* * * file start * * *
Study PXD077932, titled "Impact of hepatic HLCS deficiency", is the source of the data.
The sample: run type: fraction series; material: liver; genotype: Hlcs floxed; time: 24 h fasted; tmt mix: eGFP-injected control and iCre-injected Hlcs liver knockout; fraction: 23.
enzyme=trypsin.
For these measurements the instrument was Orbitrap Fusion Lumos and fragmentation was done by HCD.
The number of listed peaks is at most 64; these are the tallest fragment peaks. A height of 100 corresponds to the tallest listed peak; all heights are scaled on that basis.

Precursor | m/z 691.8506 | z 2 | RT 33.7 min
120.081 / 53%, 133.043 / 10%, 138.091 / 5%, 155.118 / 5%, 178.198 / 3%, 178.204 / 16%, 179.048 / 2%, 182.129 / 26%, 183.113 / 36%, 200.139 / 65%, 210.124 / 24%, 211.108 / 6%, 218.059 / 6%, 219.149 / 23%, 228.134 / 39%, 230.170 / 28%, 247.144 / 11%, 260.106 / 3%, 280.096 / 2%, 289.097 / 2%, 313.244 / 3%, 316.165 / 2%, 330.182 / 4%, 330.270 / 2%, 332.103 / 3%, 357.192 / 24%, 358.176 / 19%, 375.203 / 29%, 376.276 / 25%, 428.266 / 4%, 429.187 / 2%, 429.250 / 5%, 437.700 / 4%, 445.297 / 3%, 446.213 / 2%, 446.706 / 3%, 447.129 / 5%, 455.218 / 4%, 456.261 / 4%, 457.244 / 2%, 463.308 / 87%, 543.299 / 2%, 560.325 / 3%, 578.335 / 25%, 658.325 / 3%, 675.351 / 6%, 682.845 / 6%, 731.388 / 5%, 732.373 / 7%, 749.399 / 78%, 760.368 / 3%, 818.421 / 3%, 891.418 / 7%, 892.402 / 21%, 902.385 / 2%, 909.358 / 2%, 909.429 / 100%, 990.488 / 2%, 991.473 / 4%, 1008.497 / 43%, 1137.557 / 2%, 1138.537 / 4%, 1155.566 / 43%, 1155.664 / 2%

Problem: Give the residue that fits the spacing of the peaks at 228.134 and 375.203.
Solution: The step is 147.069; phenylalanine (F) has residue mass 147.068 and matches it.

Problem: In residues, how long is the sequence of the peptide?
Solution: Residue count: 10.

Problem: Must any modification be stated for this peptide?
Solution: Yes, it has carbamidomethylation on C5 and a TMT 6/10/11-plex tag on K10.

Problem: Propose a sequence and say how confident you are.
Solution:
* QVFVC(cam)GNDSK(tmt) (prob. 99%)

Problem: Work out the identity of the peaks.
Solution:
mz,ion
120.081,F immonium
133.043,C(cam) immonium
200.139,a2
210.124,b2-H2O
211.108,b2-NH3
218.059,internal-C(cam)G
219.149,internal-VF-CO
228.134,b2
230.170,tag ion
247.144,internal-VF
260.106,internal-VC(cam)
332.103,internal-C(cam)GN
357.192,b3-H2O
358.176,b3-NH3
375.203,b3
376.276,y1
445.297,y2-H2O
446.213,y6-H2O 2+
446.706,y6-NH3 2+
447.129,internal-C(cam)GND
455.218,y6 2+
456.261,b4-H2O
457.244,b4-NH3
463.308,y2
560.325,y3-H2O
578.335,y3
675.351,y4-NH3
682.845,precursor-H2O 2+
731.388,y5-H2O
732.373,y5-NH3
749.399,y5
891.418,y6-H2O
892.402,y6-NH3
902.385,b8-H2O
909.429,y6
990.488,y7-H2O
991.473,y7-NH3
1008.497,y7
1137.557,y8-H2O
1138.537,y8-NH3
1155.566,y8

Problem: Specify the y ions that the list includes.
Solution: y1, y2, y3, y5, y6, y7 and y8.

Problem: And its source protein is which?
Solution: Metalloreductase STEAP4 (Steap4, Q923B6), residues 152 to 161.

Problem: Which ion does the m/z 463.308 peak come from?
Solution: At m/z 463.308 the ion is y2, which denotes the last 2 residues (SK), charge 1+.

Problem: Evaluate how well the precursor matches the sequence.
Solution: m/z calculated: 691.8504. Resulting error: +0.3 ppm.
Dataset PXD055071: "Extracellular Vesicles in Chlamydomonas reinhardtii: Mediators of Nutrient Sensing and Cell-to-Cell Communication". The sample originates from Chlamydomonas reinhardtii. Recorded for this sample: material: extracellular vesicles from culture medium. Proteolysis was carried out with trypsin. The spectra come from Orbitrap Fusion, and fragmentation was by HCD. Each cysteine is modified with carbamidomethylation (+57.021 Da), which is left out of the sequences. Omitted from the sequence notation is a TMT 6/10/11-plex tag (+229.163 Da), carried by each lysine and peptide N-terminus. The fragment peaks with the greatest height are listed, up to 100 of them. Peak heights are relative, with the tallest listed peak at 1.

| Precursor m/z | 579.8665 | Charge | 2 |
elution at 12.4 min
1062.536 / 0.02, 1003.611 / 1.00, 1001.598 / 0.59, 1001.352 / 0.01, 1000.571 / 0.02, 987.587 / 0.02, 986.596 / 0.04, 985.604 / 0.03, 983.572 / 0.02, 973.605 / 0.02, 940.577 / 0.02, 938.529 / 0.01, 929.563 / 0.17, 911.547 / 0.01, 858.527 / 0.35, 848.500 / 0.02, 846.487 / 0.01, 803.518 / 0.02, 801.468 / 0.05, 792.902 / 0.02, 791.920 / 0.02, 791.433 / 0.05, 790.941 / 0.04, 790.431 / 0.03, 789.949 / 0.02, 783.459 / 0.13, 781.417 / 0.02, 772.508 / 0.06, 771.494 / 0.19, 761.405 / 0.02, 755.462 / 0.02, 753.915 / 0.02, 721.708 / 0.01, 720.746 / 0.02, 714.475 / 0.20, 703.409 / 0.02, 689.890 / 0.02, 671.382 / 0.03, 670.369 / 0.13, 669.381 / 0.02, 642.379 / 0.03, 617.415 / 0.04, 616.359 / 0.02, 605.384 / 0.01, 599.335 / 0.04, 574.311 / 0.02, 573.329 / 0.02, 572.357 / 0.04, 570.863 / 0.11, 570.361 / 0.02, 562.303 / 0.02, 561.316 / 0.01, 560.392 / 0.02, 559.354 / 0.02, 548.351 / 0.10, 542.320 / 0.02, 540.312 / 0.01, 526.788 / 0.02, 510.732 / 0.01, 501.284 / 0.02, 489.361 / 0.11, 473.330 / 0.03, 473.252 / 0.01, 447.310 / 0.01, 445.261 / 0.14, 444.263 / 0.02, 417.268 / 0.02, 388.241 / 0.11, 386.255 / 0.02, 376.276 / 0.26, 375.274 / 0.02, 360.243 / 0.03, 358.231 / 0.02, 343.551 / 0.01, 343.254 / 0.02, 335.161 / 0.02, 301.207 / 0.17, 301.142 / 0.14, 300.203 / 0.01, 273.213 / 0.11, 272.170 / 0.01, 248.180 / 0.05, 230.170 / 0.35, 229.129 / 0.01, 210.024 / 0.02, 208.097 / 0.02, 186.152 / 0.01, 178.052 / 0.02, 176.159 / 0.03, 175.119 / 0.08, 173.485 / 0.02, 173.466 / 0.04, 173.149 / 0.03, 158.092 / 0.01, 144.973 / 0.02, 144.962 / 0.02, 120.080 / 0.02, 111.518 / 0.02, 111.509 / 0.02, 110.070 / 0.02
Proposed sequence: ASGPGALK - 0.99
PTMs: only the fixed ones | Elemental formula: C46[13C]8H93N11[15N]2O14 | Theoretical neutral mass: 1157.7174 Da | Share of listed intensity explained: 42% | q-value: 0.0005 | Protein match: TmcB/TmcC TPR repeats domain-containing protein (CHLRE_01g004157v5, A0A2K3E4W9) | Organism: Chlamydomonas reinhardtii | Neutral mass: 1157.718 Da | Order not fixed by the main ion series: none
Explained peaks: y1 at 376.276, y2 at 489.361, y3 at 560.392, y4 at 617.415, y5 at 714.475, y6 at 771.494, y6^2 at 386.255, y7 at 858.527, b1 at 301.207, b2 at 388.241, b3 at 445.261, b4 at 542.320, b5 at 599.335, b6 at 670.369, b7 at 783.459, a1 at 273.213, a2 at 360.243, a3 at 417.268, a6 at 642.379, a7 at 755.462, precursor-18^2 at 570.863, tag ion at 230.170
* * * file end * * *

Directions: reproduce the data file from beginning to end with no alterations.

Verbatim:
Study PXD077932, titled "Impact of hepatic HLCS deficiency", is the source of the data.
The sample: run type: fraction series; material: liver; genotype: Hlcs floxed; time: 24 h fasted; tmt mix: eGFP-injected control and iCre-injected Hlcs liver knockout; fraction: 23.
enzyme=trypsin.
For these measurements the instrument was Orbitrap Fusion Lumos and fragmentation was done by HCD.
The number of listed peaks is at most 64; these are the tallest fragment peaks. A height of 100 corresponds to the tallest listed peak; all heights are scaled on that basis.

Precursor | m/z 691.8506 | z 2 | RT 33.7 min
120.081 / 53%, 133.043 / 10%, 138.091 / 5%, 155.118 / 5%, 178.198 / 3%, 178.204 / 16%, 179.048 / 2%, 182.129 / 26%, 183.113 / 36%, 200.139 / 65%, 210.124 / 24%, 211.108 / 6%, 218.059 / 6%, 219.149 / 23%, 228.134 / 39%, 230.170 / 28%, 247.144 / 11%, 260.106 / 3%, 280.096 / 2%, 289.097 / 2%, 313.244 / 3%, 316.165 / 2%, 330.182 / 4%, 330.270 / 2%, 332.103 / 3%, 357.192 / 24%, 358.176 / 19%, 375.203 / 29%, 376.276 / 25%, 428.266 / 4%, 429.187 / 2%, 429.250 / 5%, 437.700 / 4%, 445.297 / 3%, 446.213 / 2%, 446.706 / 3%, 447.129 / 5%, 455.218 / 4%, 456.261 / 4%, 457.244 / 2%, 463.308 / 87%, 543.299 / 2%, 560.325 / 3%, 578.335 / 25%, 658.325 / 3%, 675.351 / 6%, 682.845 / 6%, 731.388 / 5%, 732.373 / 7%, 749.399 / 78%, 760.368 / 3%, 818.421 / 3%, 891.418 / 7%, 892.402 / 21%, 902.385 / 2%, 909.358 / 2%, 909.429 / 100%, 990.488 / 2%, 991.473 / 4%, 1008.497 / 43%, 1137.557 / 2%, 1138.537 / 4%, 1155.566 / 43%, 1155.664 / 2%

Problem: Give the residue that fits the spacing of the peaks at 228.134 and 375.203.
Solution: The step is 147.069; phenylalanine (F) has residue mass 147.068 and matches it.

Problem: In residues, how long is the sequence of the peptide?
Solution: Residue count: 10.

Problem: Must any modification be stated for this peptide?
Solution: Yes, it has carbamidomethylation on C5 and a TMT 6/10/11-plex tag on K10.

Problem: Propose a sequence and say how confident you are.
Solution:
* QVFVC(cam)GNDSK(tmt) (prob. 99%)

Problem: Work out the identity of the peaks.
Solution:
mz,ion
120.081,F immonium
133.043,C(cam) immonium
200.139,a2
210.124,b2-H2O
211.108,b2-NH3
218.059,internal-C(cam)G
219.149,internal-VF-CO
228.134,b2
230.170,tag ion
247.144,internal-VF
260.106,internal-VC(cam)
332.103,internal-C(cam)GN
357.192,b3-H2O
358.176,b3-NH3
375.203,b3
376.276,y1
445.297,y2-H2O
446.213,y6-H2O 2+
446.706,y6-NH3 2+
447.129,internal-C(cam)GND
455.218,y6 2+
456.261,b4-H2O
457.244,b4-NH3
463.308,y2
560.325,y3-H2O
578.335,y3
675.351,y4-NH3
682.845,precursor-H2O 2+
731.388,y5-H2O
732.373,y5-NH3
749.399,y5
891.418,y6-H2O
892.402,y6-NH3
902.385,b8-H2O
909.429,y6
990.488,y7-H2O
991.473,y7-NH3
1008.497,y7
1137.557,y8-H2O
1138.537,y8-NH3
1155.566,y8

Problem: Specify the y ions that the list includes.
Solution: y1, y2, y3, y5, y6, y7 and y8.

Problem: And its source protein is which?
Solution: Metalloreductase STEAP4 (Steap4, Q923B6), residues 152 to 161.

Problem: Which ion does the m/z 463.308 peak come from?
Solution: At m/z 463.308 the ion is y2, which denotes the last 2 residues (SK), charge 1+.

Problem: Evaluate how well the precursor matches the sequence.
Solution: m/z calculated: 691.8504. Resulting error: +0.3 ppm.
Dataset PXD055071: "Extracellular Vesicles in Chlamydomonas reinhardtii: Mediators of Nutrient Sensing and Cell-to-Cell Communication". The sample originates from Chlamydomonas reinhardtii. Recorded for this sample: material: extracellular vesicles from culture medium. Proteolysis was carried out with trypsin. The spectra come from Orbitrap Fusion, and fragmentation was by HCD. Each cysteine is modified with carbamidomethylation (+57.021 Da), which is left out of the sequences. Omitted from the sequence notation is a TMT 6/10/11-plex tag (+229.163 Da), carried by each lysine and peptide N-terminus. The fragment peaks with the greatest height are listed, up to 100 of them. Peak heights are relative, with the tallest listed peak at 1.

| Precursor m/z | 579.8665 | Charge | 2 |
elution at 12.4 min
1062.536 / 0.02, 1003.611 / 1.00, 1001.598 / 0.59, 1001.352 / 0.01, 1000.571 / 0.02, 987.587 / 0.02, 986.596 / 0.04, 985.604 / 0.03, 983.572 / 0.02, 973.605 / 0.02, 940.577 / 0.02, 938.529 / 0.01, 929.563 / 0.17, 911.547 / 0.01, 858.527 / 0.35, 848.500 / 0.02, 846.487 / 0.01, 803.518 / 0.02, 801.468 / 0.05, 792.902 / 0.02, 791.920 / 0.02, 791.433 / 0.05, 790.941 / 0.04, 790.431 / 0.03, 789.949 / 0.02, 783.459 / 0.13, 781.417 / 0.02, 772.508 / 0.06, 771.494 / 0.19, 761.405 / 0.02, 755.462 / 0.02, 753.915 / 0.02, 721.708 / 0.01, 720.746 / 0.02, 714.475 / 0.20, 703.409 / 0.02, 689.890 / 0.02, 671.382 / 0.03, 670.369 / 0.13, 669.381 / 0.02, 642.379 / 0.03, 617.415 / 0.04, 616.359 / 0.02, 605.384 / 0.01, 599.335 / 0.04, 574.311 / 0.02, 573.329 / 0.02, 572.357 / 0.04, 570.863 / 0.11, 570.361 / 0.02, 562.303 / 0.02, 561.316 / 0.01, 560.392 / 0.02, 559.354 / 0.02, 548.351 / 0.10, 542.320 / 0.02, 540.312 / 0.01, 526.788 / 0.02, 510.732 / 0.01, 501.284 / 0.02, 489.361 / 0.11, 473.330 / 0.03, 473.252 / 0.01, 447.310 / 0.01, 445.261 / 0.14, 444.263 / 0.02, 417.268 / 0.02, 388.241 / 0.11, 386.255 / 0.02, 376.276 / 0.26, 375.274 / 0.02, 360.243 / 0.03, 358.231 / 0.02, 343.551 / 0.01, 343.254 / 0.02, 335.161 / 0.02, 301.207 / 0.17, 301.142 / 0.14, 300.203 / 0.01, 273.213 / 0.11, 272.170 / 0.01, 248.180 / 0.05, 230.170 / 0.35, 229.129 / 0.01, 210.024 / 0.02, 208.097 / 0.02, 186.152 / 0.01, 178.052 / 0.02, 176.159 / 0.03, 175.119 / 0.08, 173.485 / 0.02, 173.466 / 0.04, 173.149 / 0.03, 158.092 / 0.01, 144.973 / 0.02, 144.962 / 0.02, 120.080 / 0.02, 111.518 / 0.02, 111.509 / 0.02, 110.070 / 0.02
Proposed sequence: ASGPGALK - 0.99
PTMs: only the fixed ones | Elemental formula: C46[13C]8H93N11[15N]2O14 | Theoretical neutral mass: 1157.7174 Da | Share of listed intensity explained: 42% | q-value: 0.0005 | Protein match: TmcB/TmcC TPR repeats domain-containing protein (CHLRE_01g004157v5, A0A2K3E4W9) | Organism: Chlamydomonas reinhardtii | Neutral mass: 1157.718 Da | Order not fixed by the main ion series: none
Explained peaks: y1 at 376.276, y2 at 489.361, y3 at 560.392, y4 at 617.415, y5 at 714.475, y6 at 771.494, y6^2 at 386.255, y7 at 858.527, b1 at 301.207, b2 at 388.241, b3 at 445.261, b4 at 542.320, b5 at 599.335, b6 at 670.369, b7 at 783.459, a1 at 273.213, a2 at 360.243, a3 at 417.268, a6 at 642.379, a7 at 755.462, precursor-18^2 at 570.863, tag ion at 230.170